Can I take my autistic child on a flight?
As we are coming to the summer I thought I would write some posts speaking to our experiences with the boys traveling, on vacation or generally out and about. With all the recent discussion over the United flight and overbooking, a particularly pertinent experience came to mind. As any of us come to grips with an autistic diagnosis, there is a tendency for many of us to attempt to immediately normalize our children’s behavior without fully recognizing that this takes time. For those of us that understand this however, society likes to place its own demands and standards on our children, who frequently appear bold or unruly. If I had a dollar for every rude stare or comment I got over Conor and Eoin’s behavior, I’d be a very wealthy parent.
I recall an occasion when we were traveling from New York City to San Francisco. The boys were about eight at the time and had huge language deficits while constantly trying to feed their sensory integration needs. At the time, the boys also had colds so they were coughing without the usual manners that we would teach our typically developing children.
We were sitting in the departure lounge of a Delta Airlines flight. The lounge was full of people milling around sitting or generally taking in the atmosphere. A Middle-aged man was sitting next to Conor and was staring intently at him as he shifted in his seat and coughed. The man looked up and said in a loud voice “where is this child’s parents”? I was already aware of this man given that we never let the boys out of our sight. I stood up and walked over and asked him what his problem was. He immediately informed me that I was a bad parent and my son shouldn’t be traveling. The discussion continued for a short time with the man becoming abusive. For my part I remained calm and collected up the boys with Valerie and sat elsewhere. Notwithstanding however I was seething over the incident, and felt I could not let this slide. Not just for me and my family but for anyone who would find themselves in the same situation.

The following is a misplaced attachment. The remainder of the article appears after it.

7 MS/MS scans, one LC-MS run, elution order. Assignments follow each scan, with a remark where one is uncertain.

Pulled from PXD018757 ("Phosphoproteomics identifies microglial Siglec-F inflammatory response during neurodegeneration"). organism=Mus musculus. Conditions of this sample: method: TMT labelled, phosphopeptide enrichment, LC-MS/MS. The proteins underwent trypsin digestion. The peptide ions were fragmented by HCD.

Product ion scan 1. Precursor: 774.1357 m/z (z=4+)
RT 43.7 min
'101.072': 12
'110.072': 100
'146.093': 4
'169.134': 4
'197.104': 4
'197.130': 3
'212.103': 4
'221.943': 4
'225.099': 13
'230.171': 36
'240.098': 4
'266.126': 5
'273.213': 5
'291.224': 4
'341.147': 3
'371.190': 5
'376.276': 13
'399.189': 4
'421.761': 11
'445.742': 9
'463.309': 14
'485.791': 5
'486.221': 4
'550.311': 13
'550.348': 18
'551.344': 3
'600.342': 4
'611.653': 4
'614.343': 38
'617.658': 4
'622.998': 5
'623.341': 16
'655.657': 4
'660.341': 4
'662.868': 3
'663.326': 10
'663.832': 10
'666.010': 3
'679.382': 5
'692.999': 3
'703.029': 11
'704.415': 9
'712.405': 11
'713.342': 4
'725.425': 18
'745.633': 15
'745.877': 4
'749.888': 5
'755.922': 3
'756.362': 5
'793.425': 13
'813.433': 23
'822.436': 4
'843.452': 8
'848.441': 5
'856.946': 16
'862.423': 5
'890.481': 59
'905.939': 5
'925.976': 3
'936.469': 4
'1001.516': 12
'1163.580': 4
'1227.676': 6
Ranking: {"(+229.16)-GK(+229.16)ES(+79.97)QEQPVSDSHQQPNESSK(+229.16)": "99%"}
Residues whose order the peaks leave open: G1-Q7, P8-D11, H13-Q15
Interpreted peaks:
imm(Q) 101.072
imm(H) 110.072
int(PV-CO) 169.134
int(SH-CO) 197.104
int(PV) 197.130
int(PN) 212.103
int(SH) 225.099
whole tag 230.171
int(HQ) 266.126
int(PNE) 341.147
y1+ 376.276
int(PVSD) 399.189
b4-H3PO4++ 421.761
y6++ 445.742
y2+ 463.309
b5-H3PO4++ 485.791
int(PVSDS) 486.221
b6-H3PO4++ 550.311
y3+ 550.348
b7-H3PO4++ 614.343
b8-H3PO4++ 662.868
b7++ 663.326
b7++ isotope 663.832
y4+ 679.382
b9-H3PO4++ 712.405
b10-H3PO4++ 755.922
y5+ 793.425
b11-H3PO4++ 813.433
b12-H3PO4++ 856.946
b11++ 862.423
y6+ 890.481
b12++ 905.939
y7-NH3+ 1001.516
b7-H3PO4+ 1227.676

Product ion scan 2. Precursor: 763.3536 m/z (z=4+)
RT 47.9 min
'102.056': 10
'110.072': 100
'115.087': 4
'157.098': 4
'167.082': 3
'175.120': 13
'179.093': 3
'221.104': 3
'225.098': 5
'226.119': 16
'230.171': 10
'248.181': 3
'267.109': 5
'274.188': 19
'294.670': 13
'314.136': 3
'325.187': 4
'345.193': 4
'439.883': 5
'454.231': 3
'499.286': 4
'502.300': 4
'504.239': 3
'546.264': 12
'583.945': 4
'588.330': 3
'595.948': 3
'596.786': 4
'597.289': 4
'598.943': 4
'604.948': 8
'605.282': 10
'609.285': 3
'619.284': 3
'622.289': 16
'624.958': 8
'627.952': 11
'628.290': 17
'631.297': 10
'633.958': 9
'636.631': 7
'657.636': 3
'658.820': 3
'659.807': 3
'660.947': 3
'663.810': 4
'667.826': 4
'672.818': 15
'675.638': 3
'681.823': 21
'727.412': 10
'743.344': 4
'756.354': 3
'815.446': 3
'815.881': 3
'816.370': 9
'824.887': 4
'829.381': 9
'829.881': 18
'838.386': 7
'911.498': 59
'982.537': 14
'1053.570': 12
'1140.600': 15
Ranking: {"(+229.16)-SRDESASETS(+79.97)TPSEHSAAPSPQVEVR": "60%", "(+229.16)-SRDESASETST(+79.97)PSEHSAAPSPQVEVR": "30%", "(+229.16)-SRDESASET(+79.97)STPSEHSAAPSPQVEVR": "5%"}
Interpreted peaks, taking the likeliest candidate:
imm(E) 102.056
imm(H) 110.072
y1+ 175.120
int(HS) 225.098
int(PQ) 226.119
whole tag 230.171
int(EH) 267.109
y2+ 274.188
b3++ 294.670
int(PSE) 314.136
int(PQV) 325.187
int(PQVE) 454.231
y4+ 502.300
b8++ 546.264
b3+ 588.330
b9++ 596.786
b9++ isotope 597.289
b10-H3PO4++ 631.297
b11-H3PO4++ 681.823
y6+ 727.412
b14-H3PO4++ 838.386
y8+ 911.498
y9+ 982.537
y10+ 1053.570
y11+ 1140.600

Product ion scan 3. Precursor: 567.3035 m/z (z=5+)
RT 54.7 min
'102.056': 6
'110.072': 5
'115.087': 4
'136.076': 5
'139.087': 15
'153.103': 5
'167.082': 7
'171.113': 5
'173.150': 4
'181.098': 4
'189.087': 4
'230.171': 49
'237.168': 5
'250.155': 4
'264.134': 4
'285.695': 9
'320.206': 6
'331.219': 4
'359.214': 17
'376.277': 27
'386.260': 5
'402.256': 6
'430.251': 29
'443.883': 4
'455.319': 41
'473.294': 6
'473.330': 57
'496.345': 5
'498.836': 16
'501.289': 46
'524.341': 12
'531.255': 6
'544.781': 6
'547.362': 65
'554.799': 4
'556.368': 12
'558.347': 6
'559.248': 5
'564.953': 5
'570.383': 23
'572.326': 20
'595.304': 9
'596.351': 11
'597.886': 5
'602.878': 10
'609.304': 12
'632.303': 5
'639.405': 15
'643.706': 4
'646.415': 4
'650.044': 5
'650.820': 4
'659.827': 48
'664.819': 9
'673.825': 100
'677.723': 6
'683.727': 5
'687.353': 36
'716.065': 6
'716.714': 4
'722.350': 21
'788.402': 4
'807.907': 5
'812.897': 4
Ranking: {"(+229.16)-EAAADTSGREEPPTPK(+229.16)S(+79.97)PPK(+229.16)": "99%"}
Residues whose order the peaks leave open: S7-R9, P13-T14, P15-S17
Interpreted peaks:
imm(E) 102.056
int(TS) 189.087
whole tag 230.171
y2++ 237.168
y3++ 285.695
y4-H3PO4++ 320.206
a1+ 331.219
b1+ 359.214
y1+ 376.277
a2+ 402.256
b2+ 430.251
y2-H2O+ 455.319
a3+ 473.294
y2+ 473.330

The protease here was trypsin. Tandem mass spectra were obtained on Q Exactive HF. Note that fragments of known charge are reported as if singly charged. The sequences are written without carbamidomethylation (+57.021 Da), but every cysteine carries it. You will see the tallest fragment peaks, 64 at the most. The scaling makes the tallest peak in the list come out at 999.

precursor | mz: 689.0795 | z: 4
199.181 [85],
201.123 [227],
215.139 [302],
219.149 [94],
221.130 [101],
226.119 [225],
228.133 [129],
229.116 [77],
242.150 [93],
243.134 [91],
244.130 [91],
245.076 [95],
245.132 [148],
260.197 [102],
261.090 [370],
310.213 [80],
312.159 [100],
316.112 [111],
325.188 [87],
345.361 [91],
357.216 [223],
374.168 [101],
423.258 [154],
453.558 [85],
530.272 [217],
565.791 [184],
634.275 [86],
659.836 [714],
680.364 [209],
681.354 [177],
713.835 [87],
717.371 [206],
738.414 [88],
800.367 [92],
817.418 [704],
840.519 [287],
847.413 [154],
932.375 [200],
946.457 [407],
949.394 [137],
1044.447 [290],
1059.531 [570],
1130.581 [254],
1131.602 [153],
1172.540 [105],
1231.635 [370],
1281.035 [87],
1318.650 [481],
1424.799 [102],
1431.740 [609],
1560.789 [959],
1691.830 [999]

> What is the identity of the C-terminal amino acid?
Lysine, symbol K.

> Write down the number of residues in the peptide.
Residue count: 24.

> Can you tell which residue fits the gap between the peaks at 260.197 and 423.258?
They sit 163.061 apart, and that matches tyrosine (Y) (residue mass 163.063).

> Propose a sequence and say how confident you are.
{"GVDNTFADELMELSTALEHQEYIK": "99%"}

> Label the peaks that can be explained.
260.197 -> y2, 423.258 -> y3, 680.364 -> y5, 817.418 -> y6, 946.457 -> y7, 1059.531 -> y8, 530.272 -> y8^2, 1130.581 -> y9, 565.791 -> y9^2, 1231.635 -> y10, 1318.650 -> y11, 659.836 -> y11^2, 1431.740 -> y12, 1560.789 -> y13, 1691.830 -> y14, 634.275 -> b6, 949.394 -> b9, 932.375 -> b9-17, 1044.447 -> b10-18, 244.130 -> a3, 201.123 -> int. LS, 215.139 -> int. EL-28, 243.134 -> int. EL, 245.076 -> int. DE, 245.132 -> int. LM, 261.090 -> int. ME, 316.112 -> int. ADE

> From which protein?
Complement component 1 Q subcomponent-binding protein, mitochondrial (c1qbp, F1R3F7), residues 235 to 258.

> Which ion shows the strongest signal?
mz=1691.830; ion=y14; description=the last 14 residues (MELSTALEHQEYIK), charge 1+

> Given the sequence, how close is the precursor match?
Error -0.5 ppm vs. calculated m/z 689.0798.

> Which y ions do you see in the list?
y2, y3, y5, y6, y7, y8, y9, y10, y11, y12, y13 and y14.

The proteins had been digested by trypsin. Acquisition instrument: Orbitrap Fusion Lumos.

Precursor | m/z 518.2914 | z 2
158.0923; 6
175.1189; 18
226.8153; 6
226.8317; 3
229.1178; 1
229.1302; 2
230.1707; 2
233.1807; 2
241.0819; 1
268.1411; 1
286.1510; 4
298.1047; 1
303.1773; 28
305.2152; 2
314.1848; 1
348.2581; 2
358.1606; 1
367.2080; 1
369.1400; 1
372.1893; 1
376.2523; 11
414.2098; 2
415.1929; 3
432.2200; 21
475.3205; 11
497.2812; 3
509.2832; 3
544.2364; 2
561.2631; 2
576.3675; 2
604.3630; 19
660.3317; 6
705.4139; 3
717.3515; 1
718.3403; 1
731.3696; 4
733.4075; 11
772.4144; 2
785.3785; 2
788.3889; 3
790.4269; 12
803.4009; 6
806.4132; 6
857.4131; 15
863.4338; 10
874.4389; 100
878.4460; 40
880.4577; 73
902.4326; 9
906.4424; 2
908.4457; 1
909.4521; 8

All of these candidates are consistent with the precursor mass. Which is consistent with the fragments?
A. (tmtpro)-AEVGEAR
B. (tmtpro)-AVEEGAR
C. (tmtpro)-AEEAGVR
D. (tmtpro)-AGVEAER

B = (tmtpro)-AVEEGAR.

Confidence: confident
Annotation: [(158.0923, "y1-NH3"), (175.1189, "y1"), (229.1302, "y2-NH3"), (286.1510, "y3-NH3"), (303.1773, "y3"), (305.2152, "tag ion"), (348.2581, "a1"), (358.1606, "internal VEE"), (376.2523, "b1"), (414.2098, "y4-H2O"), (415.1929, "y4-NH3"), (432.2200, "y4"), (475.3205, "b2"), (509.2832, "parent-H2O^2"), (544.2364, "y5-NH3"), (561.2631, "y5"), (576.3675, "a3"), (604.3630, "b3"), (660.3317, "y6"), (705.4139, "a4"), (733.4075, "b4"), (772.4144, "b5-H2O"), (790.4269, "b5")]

So, when we were boarding I took an air hostess aside and explained what happened. I stated firmly that I wanted to make a formal complaint about what I considered to be an abusive passenger. She acknowledged the complaint, asked me to be seated and said she would get back to me. It was a wide-bodied airplane and it was full. It took well over half an hour for the passengers to board with another 15 minutes or so to get everybody seated and organized. The boys, totally nonverbal, were now oblivious of the incident and were bartering with each other for the Window seat. Time was passing and the plane was nearly ready to close the doors. I was beginning to wonder if anybody had been listening to me or if any action was going to be taken. Just then a man in a Delta uniform quietly made his way to me, knelt and asked me what had transpired. He was the Captain and listened quietly and sympathetically to what had happened while taking the boys hands in a gesture of sincere human contact. He asked me to point out the man in question and then he walked over to him to discuss the matter. As the discussion continued I saw a couple of additional Delta ground staff step into the cabin while down below a baggage handling truck had arrived and opened the cargo bay.
As all this was happening, the air stewardess that I had met originally stopped momentarily by me and quietly said, he’s off for sure, and went on her way. About 10 minutes later the Captain returned with an update. He said he had spoken with the passenger, cautioned him and warned him that what he had done was not acceptable. The man responded by saying that what he had done was wrong and undertook never to display the kind of behavior again. And then something surprising happened. The Captain asked me if we felt safe with this man on board and if not he would be asked to leave. We chatted for a few moments and I could see that removing this passenger would delay the flight some hours and anyway the point had been made. It was clear there would be no further trouble. I said that if the crew of the flight were happy to go on then so were we. Immediately the Captain and all the crew got together and met in the back galley of the airplane. The doors closed, the baggage truck drove away and 10 minutes later we were in the air, arriving a full hour early in San Francisco. The boys, who were constantly on the move during the flight, wearing deep tracks into the carpeting were treated like royalty by crew and passengers alike.
For many an incident like this might seem minor in the greater scheme of parenting young children. But for Valerie and I, this was an important validation that our family, our boys would be treated with the respect that anyone should expect. And most importantly, it was there for the asking. So, if you are wondering about taking your autistic child on a flight, just remember they deserve their vacation just as much as the next person. Go out and book those tickets!